The extractive industries contribute approximately 1% of total government revenue in Tanzania. Extractive sector revenues has declined in the last years, with USD 228 million having been collected in fiscal year 2015/16, down from USD 754 million in 2014/15. Mineral royalty was the largest revenue stream in fiscal year 2015/2016 (36% of government revenues from extractives), while corporation tax was the second largest contributer (29%).

Initializing chart.

Reconciled revenues by company (Top 5 companies)

Revenue allocation

In Tanzania, transfers of extractive revenues to sub-national entities are not made separately from other revenues. Revenues from all sources are put in a consolidated account from which the government provides allocations to spending entities including subnational levels of government. Legislation in Tanzania, however, provides for direct payments to subnational governments through what is termed a service levy.

Social and economic contribution

The extractive industry contribution to total GDP was 4.8% in 2016 and 2017. It is estimated that 1.4% of GDP is accounted for by the extractive informal sector. Overall, the extractive sector contributes about 1.4% of the formal employment in Tanzania. In 2016, the extractive sector 35,900 people (Tanzania EITI 2016/2017 Report).

 

 

Innovations

The EITI encourages multi-stakeholder groups to explore innovative approaches to make the EITI more relevant and useful.

  • Tanzania has piloted beneficial ownership disclosure, and the latest EITI Report (2016/2017) includes some information on beneficial ownership.

  • Tanzania EITI Reports disclose local tax payments and social contributions.

Implementation

Tanzania EITI (TEITI) aims to maximise the monetary, social, and environmental value of mining and more recently gas, by deepening extractives transparency and improving revenue collection. TEITI is encouraging the government and companies operating in the extractive sector to establish an open contract and license registry. The MSG is also considering including the artisanal and small scale mining sector in the scope of EITI Reports, as the sector contributes significantly to the national economy.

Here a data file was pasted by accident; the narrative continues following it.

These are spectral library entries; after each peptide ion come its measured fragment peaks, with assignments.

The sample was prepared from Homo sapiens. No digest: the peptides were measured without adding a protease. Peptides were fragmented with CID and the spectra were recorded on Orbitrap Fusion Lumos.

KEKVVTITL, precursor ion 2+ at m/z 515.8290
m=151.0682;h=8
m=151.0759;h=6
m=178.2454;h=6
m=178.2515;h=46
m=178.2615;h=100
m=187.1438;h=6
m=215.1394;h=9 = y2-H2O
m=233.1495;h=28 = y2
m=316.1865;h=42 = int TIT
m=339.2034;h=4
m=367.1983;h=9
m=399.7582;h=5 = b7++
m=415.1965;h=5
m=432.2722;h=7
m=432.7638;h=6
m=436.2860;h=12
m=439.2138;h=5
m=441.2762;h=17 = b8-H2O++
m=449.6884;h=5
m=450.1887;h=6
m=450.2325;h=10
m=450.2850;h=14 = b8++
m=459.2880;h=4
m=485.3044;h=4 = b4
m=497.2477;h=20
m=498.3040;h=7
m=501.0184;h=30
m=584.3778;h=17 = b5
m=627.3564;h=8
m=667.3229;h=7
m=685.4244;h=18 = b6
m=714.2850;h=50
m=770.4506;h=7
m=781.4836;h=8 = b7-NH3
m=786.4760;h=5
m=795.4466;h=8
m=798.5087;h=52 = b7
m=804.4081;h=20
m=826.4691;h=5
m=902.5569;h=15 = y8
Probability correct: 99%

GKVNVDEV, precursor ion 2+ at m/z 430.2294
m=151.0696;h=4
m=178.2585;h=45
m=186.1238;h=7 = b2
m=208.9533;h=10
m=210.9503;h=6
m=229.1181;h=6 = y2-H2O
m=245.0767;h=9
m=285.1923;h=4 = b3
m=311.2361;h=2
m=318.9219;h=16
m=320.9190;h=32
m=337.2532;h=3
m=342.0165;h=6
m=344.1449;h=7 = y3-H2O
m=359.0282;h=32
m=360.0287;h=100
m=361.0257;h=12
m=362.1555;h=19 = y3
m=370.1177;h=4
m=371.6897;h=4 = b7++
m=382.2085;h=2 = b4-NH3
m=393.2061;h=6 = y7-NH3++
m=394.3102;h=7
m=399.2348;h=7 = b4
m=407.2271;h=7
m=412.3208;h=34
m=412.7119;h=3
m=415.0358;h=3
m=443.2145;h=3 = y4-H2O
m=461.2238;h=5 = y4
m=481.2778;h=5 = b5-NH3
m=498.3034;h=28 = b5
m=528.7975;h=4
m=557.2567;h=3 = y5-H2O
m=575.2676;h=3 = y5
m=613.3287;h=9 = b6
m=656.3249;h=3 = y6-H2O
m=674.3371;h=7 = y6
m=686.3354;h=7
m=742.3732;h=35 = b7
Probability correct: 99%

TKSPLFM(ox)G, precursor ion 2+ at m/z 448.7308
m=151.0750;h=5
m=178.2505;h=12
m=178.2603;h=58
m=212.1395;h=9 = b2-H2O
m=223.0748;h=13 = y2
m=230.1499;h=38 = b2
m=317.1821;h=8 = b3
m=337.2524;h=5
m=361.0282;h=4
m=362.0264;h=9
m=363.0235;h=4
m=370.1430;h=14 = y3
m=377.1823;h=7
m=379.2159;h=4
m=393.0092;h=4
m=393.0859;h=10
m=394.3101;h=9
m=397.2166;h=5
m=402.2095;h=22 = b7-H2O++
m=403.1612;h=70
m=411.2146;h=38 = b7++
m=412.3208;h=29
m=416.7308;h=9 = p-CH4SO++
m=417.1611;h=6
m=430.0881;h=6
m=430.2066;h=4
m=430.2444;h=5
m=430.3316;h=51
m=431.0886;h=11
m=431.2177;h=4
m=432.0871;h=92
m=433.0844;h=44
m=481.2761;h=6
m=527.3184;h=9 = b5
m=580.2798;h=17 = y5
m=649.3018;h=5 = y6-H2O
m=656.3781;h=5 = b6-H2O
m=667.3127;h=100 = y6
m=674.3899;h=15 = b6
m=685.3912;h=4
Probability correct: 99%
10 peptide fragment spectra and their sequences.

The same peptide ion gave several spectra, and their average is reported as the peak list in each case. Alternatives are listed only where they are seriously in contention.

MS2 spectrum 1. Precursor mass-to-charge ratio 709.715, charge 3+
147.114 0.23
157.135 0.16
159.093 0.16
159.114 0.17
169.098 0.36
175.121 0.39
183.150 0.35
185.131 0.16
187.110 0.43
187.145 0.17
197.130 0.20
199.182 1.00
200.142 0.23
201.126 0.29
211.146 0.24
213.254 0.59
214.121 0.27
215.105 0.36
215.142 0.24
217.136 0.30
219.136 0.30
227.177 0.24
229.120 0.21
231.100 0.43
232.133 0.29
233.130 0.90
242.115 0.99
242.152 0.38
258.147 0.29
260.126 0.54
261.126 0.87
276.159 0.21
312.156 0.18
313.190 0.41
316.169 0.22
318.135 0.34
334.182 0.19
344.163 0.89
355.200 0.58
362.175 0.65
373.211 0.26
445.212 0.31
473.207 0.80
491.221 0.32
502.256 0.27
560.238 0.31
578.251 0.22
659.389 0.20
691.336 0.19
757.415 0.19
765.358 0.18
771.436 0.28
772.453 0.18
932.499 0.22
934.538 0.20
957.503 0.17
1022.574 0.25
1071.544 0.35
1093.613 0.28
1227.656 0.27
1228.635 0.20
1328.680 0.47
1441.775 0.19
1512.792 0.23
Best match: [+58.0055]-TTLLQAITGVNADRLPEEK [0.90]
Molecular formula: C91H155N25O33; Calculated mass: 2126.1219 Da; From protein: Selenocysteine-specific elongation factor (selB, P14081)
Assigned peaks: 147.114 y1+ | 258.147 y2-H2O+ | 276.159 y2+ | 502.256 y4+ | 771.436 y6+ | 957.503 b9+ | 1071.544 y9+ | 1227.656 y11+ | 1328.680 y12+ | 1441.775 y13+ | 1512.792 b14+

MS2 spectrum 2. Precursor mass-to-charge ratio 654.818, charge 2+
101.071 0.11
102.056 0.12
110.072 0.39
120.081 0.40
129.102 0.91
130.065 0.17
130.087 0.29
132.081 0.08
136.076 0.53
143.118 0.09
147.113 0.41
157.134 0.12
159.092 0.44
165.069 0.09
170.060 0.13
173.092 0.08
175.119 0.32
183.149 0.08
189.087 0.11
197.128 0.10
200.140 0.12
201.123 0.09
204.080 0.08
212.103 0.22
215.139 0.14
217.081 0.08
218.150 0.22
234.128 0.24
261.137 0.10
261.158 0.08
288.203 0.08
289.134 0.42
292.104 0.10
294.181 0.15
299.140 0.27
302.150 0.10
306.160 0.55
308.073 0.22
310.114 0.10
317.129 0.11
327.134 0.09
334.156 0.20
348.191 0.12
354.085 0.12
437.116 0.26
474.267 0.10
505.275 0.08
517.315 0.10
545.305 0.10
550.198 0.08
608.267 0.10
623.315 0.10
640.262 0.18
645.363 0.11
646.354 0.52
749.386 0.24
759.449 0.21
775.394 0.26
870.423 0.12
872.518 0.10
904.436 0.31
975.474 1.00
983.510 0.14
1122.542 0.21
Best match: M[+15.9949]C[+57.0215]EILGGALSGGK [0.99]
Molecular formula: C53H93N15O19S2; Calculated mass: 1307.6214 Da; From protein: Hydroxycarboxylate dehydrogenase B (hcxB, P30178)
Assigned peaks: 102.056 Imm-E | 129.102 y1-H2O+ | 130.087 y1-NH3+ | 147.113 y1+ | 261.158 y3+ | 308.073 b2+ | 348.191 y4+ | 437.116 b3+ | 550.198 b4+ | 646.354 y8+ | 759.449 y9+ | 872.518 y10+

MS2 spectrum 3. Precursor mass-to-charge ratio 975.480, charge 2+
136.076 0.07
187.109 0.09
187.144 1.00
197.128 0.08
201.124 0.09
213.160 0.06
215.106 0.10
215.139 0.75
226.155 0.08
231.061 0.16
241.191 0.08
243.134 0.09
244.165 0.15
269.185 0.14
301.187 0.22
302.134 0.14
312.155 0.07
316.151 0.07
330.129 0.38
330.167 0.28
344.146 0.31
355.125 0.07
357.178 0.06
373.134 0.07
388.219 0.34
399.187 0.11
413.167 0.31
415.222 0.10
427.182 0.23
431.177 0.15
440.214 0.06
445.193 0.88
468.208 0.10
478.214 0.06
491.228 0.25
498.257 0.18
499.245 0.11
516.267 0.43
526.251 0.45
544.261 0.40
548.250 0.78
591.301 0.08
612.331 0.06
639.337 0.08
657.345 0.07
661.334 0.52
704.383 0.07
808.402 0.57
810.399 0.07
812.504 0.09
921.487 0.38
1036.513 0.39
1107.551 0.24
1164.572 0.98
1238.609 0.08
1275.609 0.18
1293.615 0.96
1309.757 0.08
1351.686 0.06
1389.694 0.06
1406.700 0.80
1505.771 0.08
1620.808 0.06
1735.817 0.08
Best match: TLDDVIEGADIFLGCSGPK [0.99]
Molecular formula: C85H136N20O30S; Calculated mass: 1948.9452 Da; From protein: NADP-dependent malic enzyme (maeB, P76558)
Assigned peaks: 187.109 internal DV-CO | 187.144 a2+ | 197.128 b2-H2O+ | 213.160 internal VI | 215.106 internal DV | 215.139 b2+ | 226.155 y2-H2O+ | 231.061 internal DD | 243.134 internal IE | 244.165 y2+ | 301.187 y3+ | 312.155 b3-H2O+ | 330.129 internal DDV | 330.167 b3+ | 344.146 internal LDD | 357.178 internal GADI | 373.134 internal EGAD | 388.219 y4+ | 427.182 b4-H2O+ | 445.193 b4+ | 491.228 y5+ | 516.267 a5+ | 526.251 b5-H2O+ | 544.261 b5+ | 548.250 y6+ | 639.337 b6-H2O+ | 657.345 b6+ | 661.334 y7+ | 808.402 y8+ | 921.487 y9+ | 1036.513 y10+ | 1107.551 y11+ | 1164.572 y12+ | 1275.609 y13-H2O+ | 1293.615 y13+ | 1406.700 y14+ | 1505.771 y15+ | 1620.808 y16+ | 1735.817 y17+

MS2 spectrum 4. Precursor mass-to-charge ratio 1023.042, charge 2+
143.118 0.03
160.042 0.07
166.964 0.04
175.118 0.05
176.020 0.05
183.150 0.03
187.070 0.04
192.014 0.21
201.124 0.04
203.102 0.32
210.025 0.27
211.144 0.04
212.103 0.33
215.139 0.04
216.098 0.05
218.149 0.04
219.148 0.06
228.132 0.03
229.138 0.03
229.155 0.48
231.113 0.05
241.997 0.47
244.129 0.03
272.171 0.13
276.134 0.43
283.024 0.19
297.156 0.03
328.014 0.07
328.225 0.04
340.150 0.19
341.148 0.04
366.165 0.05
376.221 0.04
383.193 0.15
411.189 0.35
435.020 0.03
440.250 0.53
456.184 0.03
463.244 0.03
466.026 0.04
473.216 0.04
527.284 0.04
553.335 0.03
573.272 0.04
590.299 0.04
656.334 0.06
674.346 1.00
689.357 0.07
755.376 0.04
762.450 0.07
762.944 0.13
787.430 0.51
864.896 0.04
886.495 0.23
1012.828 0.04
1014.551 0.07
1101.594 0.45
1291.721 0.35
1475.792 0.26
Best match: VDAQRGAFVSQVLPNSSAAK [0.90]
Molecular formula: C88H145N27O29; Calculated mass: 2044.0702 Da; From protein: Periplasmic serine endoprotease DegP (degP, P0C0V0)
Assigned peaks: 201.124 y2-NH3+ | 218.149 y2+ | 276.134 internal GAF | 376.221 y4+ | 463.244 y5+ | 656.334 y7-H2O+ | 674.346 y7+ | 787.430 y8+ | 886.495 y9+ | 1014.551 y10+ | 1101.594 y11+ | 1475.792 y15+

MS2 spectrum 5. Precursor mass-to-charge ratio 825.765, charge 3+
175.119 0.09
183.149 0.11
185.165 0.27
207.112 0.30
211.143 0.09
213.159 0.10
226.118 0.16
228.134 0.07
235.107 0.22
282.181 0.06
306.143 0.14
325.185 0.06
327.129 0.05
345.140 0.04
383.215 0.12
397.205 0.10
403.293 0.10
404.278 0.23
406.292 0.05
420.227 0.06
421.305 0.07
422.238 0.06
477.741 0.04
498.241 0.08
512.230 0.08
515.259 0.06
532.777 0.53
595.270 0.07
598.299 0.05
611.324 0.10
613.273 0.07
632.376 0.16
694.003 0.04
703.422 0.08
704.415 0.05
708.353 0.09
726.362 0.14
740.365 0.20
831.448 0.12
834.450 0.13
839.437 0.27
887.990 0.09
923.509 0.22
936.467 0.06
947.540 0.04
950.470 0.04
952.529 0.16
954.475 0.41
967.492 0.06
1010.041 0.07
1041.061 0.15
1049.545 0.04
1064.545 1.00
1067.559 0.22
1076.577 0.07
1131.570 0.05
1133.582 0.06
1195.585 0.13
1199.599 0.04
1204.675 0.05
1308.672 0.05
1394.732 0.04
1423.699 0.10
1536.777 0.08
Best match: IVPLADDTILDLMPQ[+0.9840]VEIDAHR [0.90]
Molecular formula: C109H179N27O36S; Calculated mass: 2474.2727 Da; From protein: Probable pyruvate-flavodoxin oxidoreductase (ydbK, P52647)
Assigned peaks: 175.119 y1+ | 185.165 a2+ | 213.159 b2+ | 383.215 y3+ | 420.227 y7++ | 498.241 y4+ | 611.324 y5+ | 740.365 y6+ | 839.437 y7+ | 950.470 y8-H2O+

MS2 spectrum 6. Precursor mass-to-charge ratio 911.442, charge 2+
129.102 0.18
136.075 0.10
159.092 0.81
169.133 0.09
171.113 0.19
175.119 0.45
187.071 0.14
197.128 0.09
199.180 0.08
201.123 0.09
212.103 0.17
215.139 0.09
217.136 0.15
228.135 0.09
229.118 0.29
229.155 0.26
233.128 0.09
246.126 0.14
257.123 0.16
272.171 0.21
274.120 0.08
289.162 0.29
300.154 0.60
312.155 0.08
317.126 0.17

Read more in Tanzania EITI's 2017 Annual Progress Report »

Governance

On 17 November 2009, the Deputy Minister of Energy and Minerals officially inaugurated Tanzania’s EITI Multi-Stakeholder Working Group. The Working Group consists of five members each from government, companies, and civil society. The TEITI Chairperson is Mr. Ludovich Utouh. A dedicated EITI law was passed in August 2015 and its Regulations were passed in 2019. This legislation institutionalises the role of the Multi-Stakeholder Working Group and legally enforces timely and accurate reporting by companies and government agencies covered by EITI Reports.

Timeline

 

Validation

Tanzania's Validation against the 2016 Standard commenced on 1 January 2017. Tanzania was found to have achieved meaningful progress in implementing the EITI Standard in October 2017.

Tanzania’s second Validation commenced on 1 January 2020 following an extension request approved by the Board in October 2019. The EITI International Secretariat assessed the progress made in addressing the 18 corrective actions established by the EITI Board following Tanzania’s first Validation in 2017. On 16 June 2020 the Board decided that Tanzania has made meaningful progress with considerable improvements in implementing the 2016 EITI Standard.

Tanzania's progress by requirement